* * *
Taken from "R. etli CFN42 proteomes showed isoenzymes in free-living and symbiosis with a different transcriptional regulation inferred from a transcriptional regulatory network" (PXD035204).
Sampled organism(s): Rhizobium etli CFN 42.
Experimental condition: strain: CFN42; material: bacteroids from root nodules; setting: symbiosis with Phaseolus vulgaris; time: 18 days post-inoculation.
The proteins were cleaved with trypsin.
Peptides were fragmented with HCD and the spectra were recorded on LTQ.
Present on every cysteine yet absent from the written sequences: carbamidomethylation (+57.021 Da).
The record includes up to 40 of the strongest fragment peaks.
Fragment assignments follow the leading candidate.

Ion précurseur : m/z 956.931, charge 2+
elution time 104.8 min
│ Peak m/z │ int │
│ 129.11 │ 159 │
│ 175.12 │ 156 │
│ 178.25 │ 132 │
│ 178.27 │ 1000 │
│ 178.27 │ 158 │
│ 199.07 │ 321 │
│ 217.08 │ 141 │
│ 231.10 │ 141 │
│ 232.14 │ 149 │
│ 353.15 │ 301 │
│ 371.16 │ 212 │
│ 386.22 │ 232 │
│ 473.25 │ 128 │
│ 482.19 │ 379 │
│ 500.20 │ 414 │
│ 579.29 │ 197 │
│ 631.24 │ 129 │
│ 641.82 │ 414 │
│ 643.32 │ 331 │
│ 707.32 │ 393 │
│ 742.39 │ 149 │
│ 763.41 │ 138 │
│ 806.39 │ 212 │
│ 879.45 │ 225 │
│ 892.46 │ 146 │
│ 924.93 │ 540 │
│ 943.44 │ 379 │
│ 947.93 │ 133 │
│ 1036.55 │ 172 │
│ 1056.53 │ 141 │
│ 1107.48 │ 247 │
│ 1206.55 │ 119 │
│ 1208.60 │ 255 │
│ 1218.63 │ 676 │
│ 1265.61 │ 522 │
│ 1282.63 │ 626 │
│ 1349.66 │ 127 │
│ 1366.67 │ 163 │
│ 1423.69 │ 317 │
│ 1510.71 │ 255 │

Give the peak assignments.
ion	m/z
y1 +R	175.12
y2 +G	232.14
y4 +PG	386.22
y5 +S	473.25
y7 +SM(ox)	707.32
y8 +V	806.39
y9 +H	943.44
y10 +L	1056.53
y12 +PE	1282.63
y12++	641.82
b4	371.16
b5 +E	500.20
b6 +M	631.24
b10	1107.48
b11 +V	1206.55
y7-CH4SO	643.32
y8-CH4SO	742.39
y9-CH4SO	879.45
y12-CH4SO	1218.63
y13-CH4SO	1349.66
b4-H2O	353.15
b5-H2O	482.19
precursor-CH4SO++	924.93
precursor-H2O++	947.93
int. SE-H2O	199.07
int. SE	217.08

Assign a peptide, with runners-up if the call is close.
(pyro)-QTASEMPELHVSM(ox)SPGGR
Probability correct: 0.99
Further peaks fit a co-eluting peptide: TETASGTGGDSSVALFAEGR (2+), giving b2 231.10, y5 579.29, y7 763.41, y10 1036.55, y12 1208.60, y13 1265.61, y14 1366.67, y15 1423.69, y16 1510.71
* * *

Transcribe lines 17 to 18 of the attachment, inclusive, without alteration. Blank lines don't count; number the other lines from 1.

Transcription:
│ 199.07 │ 321 │
│ 217.08 │ 141 │